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Wellsy
05-02-2009, 11:20 PM
As a coach, at what point do you step in to tell a player at your club of a flaw in technique? A player is obviously struggling, mainly due to a fault in their delivery. Do you let it drag on for weeks hoping the player will turn it around or do you step in ASAP and try to address the problem.

What do you do at your club as a coach, or what do you see your coaches doing to help these players?

05-02-2009, 11:34 PM
God taught us when I did my ticket (Middelton) that for every month a player had a fault in his delivery it would take you a week to get it out.

But he also said we had to wait for the player to approach us, and were not to go to them, something that is hard to follow, however there is the small problem of, if you approached that guy, and started to tell him what was wrong, he might also tell you to go and get.......................

Its a tough call :neutral:

dave
06-02-2009, 12:35 PM
I have gone through stages of trying to help ... offering to help ... asking if they were happy with their game ... etc ... and now I pretty well ignore them ... EXCEPT ... when playing against them I try my best to flog them unmercifully ... :smile: :smile: :smile:

Commie
06-02-2009, 01:02 PM
I have gone through stages of trying to help ... offering to help ... asking if they were happy with their game ... etc ... and now I pretty well ignore them ... EXCEPT ... when playing against them I try my best to flog them unmercifully ... :smile: :smile: :smile:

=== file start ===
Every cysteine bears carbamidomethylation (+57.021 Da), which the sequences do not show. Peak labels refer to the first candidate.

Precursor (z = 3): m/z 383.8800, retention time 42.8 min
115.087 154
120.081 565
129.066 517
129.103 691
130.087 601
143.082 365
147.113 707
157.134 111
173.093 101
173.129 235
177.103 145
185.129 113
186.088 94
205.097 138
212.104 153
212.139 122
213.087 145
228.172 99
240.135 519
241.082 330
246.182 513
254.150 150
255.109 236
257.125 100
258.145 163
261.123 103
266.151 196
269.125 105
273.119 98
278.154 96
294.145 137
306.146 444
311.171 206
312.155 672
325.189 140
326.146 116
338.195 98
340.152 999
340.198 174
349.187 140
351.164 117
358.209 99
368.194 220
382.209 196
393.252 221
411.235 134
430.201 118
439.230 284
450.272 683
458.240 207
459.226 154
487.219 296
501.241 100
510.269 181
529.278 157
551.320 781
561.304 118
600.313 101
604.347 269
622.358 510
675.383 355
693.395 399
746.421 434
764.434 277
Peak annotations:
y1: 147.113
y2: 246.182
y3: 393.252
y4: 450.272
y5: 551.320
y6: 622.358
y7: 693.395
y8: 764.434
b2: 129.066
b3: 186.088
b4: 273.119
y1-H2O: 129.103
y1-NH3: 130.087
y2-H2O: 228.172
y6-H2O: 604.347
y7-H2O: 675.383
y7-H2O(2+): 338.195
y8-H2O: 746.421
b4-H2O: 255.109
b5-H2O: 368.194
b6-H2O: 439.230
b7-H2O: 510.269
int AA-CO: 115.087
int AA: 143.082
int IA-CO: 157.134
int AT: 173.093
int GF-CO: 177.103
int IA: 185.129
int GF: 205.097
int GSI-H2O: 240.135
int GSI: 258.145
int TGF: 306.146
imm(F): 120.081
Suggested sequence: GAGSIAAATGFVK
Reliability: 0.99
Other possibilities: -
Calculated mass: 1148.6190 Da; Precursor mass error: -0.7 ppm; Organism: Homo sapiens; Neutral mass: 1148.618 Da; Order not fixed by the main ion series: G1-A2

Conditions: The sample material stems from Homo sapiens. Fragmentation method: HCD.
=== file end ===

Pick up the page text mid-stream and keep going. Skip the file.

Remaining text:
You are a hard man ... but funnily enough, you think the same way as me. :smile: :smile: :smile:

JB
06-02-2009, 01:36 PM
God taught us when I did my ticket (Middelton) that for every month a player had a fault in his delivery it would take you a week to get it out.

what data/stats is he basing this comment on? or is it his subjective view? if thats the case, i hope he never becomes an auditor.... :roll: :roll: :roll:

Perko
17-02-2009, 06:52 PM
As a coach, at what point do you step in to tell a player at your club of a flaw in technique? A player is obviously struggling, mainly due to a fault in their delivery. Do you let it drag on for weeks hoping the player will turn it around or do you step in ASAP and try to address the problem.

What do you do at your club as a coach, or what do you see your coaches doing to help these players?

Player should be told ASAP, if it was during a game, I woul tell him after the game what the problem is, if it was at practice step in there and then, if he doesnt want the advice well then its his problem, do you really think that Mick Malthouse waits for 1 of his players to come to him and says his got a problem with kicking, im sure Mick would pick that up and have it fixed

17-02-2009, 07:10 PM
Player should be told ASAP, if it was during a game, I woul tell him after the game what the problem is,

Most definitely. One of our club coaches was in my rink a couple of weeks back. I held my tongue each time he offered advice DURING the match. It was all I could do not to launch into him!


if it was at practice step in there and then, if he doesnt want the advice well then its his problem